We also reported that last month, VW announced it was reducing production at its China, North America, and European factories.

The shortage's impact on entertainment

If you've found it hard to find on a Sony PlayStation 5 for sale, you're not alone. Since its launch in November 2020, production of the PS5 has been constrained due to the chip shortage.

Sony PS5
Sony PS5 Source: Girts Ragelis/iStockPhoto

In February 2021, the president and chief executive of Sony Interactive Entertainment Jim Ryan told the Financial Times that he expected the PS5 supply limitations to "ease incrementally throughout 2021," but he refused to discuss whether there would be a shortage of the units come the 2021 holiday sales period.

The semiconductor shortage has also affected Microsoft’s ability to produce its popular Xbox Series X/S consoles. Bloomberg recently reported that the high-performance specialty CPUs used by Sony, Microsoft, and Nintendo to build their game consoles may be in short supply during most of 2021.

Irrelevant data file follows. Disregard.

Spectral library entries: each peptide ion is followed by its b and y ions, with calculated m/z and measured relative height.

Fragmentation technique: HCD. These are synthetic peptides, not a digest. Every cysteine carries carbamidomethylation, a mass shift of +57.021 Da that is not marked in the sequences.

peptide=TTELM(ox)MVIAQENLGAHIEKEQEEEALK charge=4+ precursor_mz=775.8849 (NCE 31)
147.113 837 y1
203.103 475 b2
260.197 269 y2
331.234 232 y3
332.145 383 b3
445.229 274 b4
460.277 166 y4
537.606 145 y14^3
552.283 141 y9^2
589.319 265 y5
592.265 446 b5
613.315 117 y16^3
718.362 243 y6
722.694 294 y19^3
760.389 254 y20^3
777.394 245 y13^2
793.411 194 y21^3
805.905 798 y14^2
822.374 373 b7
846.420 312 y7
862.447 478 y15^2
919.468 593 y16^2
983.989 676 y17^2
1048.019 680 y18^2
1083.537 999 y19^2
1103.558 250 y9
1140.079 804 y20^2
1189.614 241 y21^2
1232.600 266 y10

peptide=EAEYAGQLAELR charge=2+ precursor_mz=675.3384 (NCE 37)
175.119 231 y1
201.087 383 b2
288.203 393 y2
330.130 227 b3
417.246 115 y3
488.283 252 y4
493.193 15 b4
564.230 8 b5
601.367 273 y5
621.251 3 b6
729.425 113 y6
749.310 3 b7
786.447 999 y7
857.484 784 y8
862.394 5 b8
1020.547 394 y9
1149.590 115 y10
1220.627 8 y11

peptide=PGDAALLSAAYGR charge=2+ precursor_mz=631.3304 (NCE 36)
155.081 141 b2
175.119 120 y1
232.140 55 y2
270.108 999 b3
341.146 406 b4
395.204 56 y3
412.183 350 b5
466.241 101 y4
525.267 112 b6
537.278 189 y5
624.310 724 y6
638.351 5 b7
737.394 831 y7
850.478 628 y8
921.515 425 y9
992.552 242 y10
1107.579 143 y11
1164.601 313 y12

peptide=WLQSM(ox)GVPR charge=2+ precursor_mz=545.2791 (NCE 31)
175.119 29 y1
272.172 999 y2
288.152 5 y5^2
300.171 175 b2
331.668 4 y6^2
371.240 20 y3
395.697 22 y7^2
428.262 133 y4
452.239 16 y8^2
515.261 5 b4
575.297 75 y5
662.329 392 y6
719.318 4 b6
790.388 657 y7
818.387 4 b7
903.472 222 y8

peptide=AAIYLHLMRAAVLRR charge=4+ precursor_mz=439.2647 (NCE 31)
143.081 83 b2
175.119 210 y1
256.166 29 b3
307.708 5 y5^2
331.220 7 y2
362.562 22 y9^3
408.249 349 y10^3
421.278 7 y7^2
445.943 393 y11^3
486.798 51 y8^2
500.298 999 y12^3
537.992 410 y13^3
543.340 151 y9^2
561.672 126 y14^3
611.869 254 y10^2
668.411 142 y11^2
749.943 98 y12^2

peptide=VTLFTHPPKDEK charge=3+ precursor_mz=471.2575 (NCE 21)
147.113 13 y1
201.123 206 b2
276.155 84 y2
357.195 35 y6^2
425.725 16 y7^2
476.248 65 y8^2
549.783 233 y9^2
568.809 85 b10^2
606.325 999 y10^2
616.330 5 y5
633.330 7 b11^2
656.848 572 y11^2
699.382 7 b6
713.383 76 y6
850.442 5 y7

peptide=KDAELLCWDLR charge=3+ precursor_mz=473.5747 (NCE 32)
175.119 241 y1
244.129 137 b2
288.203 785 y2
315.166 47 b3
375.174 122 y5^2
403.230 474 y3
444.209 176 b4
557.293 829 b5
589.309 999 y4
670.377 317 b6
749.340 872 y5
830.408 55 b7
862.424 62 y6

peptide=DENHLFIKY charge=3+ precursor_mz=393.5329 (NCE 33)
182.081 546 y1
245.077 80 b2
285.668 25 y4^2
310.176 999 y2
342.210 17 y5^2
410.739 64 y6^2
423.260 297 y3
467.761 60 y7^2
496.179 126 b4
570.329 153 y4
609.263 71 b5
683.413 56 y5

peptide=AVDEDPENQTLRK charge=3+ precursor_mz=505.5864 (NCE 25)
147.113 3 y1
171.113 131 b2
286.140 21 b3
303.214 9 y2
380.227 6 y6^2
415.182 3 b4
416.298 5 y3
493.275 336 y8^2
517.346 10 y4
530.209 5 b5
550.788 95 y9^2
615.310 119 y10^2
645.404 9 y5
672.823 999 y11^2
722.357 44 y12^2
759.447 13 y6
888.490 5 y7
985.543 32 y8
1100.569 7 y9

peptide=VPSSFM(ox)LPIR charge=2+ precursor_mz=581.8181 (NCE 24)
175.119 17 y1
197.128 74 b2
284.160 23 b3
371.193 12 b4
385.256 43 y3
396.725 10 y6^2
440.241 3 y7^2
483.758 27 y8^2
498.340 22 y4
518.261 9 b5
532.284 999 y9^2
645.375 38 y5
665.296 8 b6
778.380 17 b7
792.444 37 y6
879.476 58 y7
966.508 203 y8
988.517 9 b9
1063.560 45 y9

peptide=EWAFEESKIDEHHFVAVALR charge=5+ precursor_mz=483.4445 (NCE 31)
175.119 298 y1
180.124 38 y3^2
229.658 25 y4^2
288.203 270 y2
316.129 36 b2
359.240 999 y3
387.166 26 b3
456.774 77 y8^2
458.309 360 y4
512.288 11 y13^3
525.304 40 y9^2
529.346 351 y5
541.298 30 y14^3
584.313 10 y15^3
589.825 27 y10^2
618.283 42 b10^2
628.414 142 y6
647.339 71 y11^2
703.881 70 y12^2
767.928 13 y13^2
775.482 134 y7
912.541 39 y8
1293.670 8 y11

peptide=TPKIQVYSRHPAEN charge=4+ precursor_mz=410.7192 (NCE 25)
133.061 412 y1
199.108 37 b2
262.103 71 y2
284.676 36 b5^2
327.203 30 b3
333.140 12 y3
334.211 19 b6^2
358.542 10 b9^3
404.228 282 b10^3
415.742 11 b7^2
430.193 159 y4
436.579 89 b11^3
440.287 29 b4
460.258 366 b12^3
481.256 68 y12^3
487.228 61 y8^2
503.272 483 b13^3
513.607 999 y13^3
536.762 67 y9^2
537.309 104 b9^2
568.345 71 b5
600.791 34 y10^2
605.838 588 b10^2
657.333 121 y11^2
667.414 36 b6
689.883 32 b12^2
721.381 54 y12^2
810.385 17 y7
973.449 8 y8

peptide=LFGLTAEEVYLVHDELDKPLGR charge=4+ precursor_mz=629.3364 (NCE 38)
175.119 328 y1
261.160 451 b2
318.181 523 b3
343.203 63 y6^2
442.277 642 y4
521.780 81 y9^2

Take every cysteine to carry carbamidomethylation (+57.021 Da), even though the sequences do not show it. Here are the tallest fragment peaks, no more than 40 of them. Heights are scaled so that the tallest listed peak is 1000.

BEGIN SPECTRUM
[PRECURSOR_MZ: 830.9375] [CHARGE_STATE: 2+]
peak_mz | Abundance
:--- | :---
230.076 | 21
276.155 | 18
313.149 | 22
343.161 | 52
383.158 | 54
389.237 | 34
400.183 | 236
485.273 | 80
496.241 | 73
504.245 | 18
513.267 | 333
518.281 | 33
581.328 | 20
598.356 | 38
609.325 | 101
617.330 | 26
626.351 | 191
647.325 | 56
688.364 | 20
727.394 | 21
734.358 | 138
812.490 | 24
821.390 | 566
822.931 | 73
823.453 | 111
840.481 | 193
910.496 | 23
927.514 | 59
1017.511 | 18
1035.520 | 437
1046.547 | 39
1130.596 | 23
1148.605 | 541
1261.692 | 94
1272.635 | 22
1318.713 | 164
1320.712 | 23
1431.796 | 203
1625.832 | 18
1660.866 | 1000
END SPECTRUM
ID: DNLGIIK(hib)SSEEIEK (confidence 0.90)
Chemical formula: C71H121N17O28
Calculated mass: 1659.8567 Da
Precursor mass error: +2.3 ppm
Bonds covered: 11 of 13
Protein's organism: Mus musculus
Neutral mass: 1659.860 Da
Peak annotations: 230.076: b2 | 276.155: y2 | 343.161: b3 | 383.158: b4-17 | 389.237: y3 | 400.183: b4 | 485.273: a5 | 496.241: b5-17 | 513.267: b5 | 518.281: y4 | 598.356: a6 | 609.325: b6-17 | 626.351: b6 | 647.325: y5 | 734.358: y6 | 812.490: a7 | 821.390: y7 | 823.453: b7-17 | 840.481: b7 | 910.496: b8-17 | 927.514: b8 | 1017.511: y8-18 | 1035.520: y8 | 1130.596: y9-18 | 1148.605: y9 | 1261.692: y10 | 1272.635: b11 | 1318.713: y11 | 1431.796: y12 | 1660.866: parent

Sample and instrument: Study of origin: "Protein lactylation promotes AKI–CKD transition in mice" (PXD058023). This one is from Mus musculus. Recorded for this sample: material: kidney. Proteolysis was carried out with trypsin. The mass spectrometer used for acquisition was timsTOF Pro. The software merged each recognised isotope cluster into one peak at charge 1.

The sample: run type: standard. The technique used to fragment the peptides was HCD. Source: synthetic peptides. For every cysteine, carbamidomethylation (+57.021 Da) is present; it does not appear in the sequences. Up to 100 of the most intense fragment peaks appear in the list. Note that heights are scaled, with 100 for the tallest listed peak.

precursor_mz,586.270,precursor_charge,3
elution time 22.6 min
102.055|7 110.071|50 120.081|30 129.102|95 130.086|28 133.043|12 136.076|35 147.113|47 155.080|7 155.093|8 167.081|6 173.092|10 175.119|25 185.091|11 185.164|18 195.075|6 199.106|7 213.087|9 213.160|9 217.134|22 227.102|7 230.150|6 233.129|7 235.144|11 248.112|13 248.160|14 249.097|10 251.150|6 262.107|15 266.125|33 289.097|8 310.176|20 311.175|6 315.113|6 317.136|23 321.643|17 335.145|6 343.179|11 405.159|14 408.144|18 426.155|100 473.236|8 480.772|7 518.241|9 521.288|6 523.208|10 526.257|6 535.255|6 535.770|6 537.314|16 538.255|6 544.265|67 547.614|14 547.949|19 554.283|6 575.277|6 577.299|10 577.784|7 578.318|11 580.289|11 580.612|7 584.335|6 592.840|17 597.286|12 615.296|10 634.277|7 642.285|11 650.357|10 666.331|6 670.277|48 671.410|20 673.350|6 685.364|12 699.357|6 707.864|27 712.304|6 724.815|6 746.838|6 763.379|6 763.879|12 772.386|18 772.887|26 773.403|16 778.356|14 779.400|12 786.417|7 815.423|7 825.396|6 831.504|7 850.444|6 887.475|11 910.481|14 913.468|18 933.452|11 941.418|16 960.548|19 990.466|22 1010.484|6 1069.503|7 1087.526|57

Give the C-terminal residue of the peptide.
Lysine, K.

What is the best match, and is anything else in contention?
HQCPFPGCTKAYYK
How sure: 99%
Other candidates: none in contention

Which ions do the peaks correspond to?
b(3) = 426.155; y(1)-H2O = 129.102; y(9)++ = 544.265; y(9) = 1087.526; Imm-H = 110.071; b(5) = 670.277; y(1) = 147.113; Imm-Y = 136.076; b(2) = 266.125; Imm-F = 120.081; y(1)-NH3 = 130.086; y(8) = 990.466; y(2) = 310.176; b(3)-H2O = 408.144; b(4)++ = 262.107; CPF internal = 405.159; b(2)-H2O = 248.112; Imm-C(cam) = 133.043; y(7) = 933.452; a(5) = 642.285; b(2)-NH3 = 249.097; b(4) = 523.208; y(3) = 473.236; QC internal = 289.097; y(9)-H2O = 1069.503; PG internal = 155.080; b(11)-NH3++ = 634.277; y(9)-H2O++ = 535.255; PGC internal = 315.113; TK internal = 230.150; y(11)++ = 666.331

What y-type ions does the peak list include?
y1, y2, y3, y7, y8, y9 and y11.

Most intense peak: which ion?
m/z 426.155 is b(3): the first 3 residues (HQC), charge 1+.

The White House steps in

On February 24, 2021, President Joe Biden signed an executive order that began a 100-day review of supply chains across four key industries: semiconductors, critical minerals, pharmaceuticals, and large capacity-batteries for electric vehicles.

Office of the President
Office of the President Source: Bet_Noire/iStockPhoto

President Biden also sought $37 billion in funding to beef up semiconductor manufacturing in the U.S. after meeting with a bipartisan group of lawmakers. Measures aimed at boosting chip manufacturing in the U.S. were included in this year’s National Defense Authorization Act.

It's likely that the chip shortage will continue for some time since it can take up to two years to build and get a chip manufacturing facility up and running. That means that the current trend of semiconductor price increases will only continue.